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  68. Southern Rose says:

    I took the survey (it popped up in my Facebook feed through a local Catholic youth group) and was dismayed by the quality of the questions. Like posters above have said – defense of life from *birth*?? Excluding the possibility that I don’t have children because I’m unmarried? I informed them in my “extra notes” section that the given reasons were as yet irrelevant… and why.

    Overall, the survey seems designed from a heterodox point of view, and whoever wrote it is definitely trying to elicit that kind of response. The attempts at neutrality are so poor that it’s difficult for an orthodox person to make their viewpoints known at all. I did my best to offset it, but just that one of the short answer questions is for “positive experience of the Church accompanying young people in choices that are valuable and fulfilling for them”… or whatever word salad they used…makes my eyebrows go up. Lots of talk about what we find important and fulfilling and warm-and-fuzzy; very little about our spiritual needs.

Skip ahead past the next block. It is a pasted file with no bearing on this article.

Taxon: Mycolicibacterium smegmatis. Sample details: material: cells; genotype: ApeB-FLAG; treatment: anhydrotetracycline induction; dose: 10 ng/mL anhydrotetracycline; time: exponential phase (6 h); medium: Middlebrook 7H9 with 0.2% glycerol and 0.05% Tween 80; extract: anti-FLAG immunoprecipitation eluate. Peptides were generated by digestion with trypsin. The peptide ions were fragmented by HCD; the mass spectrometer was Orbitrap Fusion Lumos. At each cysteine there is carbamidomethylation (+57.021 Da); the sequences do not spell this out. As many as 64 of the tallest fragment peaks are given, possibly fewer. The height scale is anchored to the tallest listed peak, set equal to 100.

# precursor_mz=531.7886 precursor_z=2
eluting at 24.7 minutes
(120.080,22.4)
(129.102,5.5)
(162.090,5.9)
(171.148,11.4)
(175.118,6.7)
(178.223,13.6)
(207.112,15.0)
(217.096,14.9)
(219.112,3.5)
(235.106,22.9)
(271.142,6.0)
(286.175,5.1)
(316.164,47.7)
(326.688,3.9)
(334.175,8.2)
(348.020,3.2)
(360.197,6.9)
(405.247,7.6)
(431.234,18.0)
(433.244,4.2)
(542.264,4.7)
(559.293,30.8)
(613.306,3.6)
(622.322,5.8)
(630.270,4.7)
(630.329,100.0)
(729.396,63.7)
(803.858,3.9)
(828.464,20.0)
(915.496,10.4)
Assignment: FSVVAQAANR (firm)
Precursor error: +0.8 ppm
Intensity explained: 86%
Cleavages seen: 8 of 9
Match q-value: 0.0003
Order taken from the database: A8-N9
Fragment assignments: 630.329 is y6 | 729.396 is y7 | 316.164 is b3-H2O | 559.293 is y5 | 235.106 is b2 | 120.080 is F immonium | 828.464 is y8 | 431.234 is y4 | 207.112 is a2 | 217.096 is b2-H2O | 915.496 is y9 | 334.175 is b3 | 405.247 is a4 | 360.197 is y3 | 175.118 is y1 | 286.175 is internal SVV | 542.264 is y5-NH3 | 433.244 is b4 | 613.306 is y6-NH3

(My “positive experience” anecdote was about a young(er) relative making the most valuable and fulfilling choice possible, to leave an invalid marriage and return to the Faith, due to the support and love of us faithful Catholics who accompanied her AS LEADERS. 0:-) I also wrote a few liberal-buzzword-filled paragraphs about how grateful I am for the traditions and wisdom of Holy Mother Church. Hagan lio, right?)